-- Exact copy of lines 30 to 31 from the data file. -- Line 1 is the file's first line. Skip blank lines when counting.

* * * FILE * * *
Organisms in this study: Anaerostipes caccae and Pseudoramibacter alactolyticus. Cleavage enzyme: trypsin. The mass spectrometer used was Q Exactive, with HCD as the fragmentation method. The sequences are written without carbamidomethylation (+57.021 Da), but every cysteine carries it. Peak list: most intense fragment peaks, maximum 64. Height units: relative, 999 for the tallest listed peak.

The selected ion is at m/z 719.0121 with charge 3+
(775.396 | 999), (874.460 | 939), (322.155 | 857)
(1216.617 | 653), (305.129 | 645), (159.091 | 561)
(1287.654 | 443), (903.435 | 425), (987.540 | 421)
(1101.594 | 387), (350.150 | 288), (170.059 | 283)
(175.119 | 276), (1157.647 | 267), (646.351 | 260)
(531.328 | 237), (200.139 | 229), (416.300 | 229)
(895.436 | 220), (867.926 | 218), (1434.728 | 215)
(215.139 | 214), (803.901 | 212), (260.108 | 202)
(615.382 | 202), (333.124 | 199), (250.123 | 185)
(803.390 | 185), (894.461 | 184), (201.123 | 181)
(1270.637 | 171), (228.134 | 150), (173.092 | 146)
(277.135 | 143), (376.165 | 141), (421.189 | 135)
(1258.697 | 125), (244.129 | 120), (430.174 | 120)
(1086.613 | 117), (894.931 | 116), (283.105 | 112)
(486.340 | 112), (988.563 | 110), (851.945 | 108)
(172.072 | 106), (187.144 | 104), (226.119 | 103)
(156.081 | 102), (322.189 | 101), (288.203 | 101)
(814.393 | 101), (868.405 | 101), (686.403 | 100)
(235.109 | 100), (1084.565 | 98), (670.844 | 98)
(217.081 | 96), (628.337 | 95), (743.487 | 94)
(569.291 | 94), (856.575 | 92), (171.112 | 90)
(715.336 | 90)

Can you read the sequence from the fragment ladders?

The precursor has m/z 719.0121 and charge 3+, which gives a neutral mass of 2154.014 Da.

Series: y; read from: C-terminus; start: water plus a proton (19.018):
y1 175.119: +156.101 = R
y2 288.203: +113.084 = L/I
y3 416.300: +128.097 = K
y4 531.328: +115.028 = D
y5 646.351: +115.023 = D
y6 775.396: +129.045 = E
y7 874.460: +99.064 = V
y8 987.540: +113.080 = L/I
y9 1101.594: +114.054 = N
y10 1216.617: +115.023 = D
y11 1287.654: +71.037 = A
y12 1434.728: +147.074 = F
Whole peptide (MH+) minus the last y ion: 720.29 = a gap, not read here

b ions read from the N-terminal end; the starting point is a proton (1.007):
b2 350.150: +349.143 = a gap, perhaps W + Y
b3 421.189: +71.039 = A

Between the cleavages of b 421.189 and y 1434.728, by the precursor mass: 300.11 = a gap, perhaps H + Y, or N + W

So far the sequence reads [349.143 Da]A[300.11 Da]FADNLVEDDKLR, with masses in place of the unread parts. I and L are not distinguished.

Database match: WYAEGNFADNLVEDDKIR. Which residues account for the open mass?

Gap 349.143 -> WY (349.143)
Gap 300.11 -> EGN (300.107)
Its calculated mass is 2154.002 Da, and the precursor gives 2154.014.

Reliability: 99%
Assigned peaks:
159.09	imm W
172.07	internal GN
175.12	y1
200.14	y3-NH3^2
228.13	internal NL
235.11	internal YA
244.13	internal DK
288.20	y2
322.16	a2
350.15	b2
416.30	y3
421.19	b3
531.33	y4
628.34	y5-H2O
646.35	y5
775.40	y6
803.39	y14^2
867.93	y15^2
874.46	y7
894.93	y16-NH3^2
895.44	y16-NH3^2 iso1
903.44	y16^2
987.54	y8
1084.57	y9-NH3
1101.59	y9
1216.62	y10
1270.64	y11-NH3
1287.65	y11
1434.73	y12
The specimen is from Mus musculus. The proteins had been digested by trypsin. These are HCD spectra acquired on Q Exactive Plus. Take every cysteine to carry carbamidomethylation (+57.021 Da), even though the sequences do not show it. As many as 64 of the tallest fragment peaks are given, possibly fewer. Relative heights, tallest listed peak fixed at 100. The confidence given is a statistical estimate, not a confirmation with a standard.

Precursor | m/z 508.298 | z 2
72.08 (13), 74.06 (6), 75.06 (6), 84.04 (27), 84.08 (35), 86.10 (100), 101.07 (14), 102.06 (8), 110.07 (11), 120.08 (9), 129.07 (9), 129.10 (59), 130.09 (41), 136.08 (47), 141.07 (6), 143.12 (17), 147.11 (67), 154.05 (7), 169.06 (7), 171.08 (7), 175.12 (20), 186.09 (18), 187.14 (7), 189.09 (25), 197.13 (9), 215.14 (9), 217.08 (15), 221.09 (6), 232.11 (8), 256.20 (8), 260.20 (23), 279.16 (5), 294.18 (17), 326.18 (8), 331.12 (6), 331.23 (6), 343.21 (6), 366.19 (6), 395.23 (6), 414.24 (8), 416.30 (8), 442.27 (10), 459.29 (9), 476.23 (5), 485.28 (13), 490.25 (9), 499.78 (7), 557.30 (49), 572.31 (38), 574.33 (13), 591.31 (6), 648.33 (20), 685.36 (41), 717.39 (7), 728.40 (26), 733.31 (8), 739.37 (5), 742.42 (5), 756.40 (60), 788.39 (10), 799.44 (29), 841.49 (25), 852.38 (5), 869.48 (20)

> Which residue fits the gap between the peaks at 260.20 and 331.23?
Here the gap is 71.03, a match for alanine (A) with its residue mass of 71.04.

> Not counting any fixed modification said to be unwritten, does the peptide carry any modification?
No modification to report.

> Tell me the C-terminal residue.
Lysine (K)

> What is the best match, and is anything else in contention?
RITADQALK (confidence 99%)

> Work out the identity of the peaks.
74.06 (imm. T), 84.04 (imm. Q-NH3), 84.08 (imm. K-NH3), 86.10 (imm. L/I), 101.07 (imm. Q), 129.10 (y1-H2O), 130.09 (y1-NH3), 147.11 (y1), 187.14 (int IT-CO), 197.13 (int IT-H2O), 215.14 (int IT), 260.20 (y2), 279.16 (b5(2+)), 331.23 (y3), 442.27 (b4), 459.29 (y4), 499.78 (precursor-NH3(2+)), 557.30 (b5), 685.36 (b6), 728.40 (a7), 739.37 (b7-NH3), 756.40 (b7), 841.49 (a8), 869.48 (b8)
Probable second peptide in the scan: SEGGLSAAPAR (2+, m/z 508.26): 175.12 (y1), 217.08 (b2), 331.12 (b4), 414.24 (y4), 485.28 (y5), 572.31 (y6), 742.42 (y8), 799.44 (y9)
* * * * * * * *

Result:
y3 416.300: +128.097 = K
y4 531.328: +115.028 = D